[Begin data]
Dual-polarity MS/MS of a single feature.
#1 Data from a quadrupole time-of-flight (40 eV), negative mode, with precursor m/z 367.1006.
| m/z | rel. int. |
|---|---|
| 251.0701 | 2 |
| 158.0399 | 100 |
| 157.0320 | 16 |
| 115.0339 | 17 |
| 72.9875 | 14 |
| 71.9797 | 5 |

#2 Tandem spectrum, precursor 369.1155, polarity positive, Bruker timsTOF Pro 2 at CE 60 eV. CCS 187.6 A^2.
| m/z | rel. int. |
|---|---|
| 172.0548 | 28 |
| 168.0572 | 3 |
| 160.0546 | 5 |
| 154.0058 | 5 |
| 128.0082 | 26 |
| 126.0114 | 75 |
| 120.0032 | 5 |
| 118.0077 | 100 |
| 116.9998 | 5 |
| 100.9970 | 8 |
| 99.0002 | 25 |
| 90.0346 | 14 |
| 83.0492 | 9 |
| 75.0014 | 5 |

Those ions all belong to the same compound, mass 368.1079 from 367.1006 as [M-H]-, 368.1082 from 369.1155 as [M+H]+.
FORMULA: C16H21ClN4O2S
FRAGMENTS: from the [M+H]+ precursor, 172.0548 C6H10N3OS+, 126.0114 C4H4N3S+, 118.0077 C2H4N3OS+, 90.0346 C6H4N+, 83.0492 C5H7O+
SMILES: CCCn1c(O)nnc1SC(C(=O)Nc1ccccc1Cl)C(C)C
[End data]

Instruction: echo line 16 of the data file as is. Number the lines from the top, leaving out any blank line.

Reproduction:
| 160.0546 | 5 |